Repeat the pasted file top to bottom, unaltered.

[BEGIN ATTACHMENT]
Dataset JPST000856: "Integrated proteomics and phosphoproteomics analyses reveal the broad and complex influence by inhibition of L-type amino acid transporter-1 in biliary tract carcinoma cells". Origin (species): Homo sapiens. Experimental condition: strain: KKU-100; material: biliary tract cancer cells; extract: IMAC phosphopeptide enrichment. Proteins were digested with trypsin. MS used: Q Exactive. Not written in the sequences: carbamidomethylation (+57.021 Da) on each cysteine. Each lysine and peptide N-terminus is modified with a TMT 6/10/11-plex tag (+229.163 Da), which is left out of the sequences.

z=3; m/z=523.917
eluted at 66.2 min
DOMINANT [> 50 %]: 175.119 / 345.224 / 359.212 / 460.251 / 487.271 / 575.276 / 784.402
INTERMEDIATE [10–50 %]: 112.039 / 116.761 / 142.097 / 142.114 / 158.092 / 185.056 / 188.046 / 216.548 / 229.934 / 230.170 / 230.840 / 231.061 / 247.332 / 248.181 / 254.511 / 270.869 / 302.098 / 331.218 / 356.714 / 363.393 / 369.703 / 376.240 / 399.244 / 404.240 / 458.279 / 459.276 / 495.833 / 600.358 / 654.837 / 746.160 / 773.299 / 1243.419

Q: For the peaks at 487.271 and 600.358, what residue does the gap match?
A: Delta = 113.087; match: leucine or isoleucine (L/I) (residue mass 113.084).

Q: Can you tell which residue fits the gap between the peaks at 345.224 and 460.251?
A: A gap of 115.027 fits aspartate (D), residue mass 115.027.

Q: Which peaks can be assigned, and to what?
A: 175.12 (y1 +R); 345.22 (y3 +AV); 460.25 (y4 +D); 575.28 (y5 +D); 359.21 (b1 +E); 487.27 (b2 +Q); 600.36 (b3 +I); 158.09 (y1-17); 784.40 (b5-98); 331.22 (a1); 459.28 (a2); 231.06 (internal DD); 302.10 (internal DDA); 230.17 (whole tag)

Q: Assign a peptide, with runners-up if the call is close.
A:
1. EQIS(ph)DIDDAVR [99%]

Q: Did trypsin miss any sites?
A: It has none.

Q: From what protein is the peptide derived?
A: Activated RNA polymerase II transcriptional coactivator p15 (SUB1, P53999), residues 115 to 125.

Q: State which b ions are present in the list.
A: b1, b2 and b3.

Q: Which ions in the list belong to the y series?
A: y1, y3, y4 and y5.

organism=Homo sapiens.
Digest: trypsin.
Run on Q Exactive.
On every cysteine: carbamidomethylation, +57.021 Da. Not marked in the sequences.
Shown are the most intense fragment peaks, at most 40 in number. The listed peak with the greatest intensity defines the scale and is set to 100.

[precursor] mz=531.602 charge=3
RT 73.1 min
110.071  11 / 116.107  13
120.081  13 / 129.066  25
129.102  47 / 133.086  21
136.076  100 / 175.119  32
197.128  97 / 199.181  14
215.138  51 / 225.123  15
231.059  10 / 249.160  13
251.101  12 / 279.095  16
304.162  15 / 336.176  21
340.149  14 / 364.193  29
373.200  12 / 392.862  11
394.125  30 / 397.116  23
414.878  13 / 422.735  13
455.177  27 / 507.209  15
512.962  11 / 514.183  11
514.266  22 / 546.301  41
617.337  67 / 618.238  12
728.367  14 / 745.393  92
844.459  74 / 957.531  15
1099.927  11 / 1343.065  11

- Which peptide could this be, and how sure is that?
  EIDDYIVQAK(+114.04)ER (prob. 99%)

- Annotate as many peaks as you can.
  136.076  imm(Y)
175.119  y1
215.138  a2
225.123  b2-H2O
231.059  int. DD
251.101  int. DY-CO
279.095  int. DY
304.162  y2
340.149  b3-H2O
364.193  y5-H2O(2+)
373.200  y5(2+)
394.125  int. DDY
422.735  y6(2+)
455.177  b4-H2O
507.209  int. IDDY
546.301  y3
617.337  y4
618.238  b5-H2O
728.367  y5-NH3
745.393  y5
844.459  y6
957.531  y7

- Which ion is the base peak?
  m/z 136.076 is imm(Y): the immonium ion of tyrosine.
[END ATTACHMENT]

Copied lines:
Dataset JPST000856: "Integrated proteomics and phosphoproteomics analyses reveal the broad and complex influence by inhibition of L-type amino acid transporter-1 in biliary tract carcinoma cells". Origin (species): Homo sapiens. Experimental condition: strain: KKU-100; material: biliary tract cancer cells; extract: IMAC phosphopeptide enrichment. Proteins were digested with trypsin. MS used: Q Exactive. Not written in the sequences: carbamidomethylation (+57.021 Da) on each cysteine. Each lysine and peptide N-terminus is modified with a TMT 6/10/11-plex tag (+229.163 Da), which is left out of the sequences.

z=3; m/z=523.917
eluted at 66.2 min
DOMINANT [> 50 %]: 175.119 / 345.224 / 359.212 / 460.251 / 487.271 / 575.276 / 784.402
INTERMEDIATE [10–50 %]: 112.039 / 116.761 / 142.097 / 142.114 / 158.092 / 185.056 / 188.046 / 216.548 / 229.934 / 230.170 / 230.840 / 231.061 / 247.332 / 248.181 / 254.511 / 270.869 / 302.098 / 331.218 / 356.714 / 363.393 / 369.703 / 376.240 / 399.244 / 404.240 / 458.279 / 459.276 / 495.833 / 600.358 / 654.837 / 746.160 / 773.299 / 1243.419

Q: For the peaks at 487.271 and 600.358, what residue does the gap match?
A: Delta = 113.087; match: leucine or isoleucine (L/I) (residue mass 113.084).

Q: Can you tell which residue fits the gap between the peaks at 345.224 and 460.251?
A: A gap of 115.027 fits aspartate (D), residue mass 115.027.

Q: Which peaks can be assigned, and to what?
A: 175.12 (y1 +R); 345.22 (y3 +AV); 460.25 (y4 +D); 575.28 (y5 +D); 359.21 (b1 +E); 487.27 (b2 +Q); 600.36 (b3 +I); 158.09 (y1-17); 784.40 (b5-98); 331.22 (a1); 459.28 (a2); 231.06 (internal DD); 302.10 (internal DDA); 230.17 (whole tag)

Q: Assign a peptide, with runners-up if the call is close.
A:
1. EQIS(ph)DIDDAVR [99%]

Q: Did trypsin miss any sites?
A: It has none.

Q: From what protein is the peptide derived?
A: Activated RNA polymerase II transcriptional coactivator p15 (SUB1, P53999), residues 115 to 125.

Q: State which b ions are present in the list.
A: b1, b2 and b3.

Q: Which ions in the list belong to the y series?
A: y1, y3, y4 and y5.

organism=Homo sapiens.
Digest: trypsin.
Run on Q Exactive.
On every cysteine: carbamidomethylation, +57.021 Da. Not marked in the sequences.
Shown are the most intense fragment peaks, at most 40 in number. The listed peak with the greatest intensity defines the scale and is set to 100.

[precursor] mz=531.602 charge=3
RT 73.1 min
110.071  11 / 116.107  13
120.081  13 / 129.066  25
129.102  47 / 133.086  21
136.076  100 / 175.119  32
197.128  97 / 199.181  14
215.138  51 / 225.123  15
231.059  10 / 249.160  13
251.101  12 / 279.095  16
304.162  15 / 336.176  21
340.149  14 / 364.193  29
373.200  12 / 392.862  11
394.125  30 / 397.116  23
414.878  13 / 422.735  13
455.177  27 / 507.209  15
512.962  11 / 514.183  11
514.266  22 / 546.301  41
617.337  67 / 618.238  12
728.367  14 / 745.393  92
844.459  74 / 957.531  15
1099.927  11 / 1343.065  11

- Which peptide could this be, and how sure is that?
  EIDDYIVQAK(+114.04)ER (prob. 99%)

- Annotate as many peaks as you can.
  136.076  imm(Y)
175.119  y1
215.138  a2
225.123  b2-H2O
231.059  int. DD
251.101  int. DY-CO
279.095  int. DY
304.162  y2
340.149  b3-H2O
364.193  y5-H2O(2+)
373.200  y5(2+)
394.125  int. DDY
422.735  y6(2+)
455.177  b4-H2O
507.209  int. IDDY
546.301  y3
617.337  y4
618.238  b5-H2O
728.367  y5-NH3
745.393  y5
844.459  y6
957.531  y7

- Which ion is the base peak?
  m/z 136.076 is imm(Y): the immonium ion of tyrosine.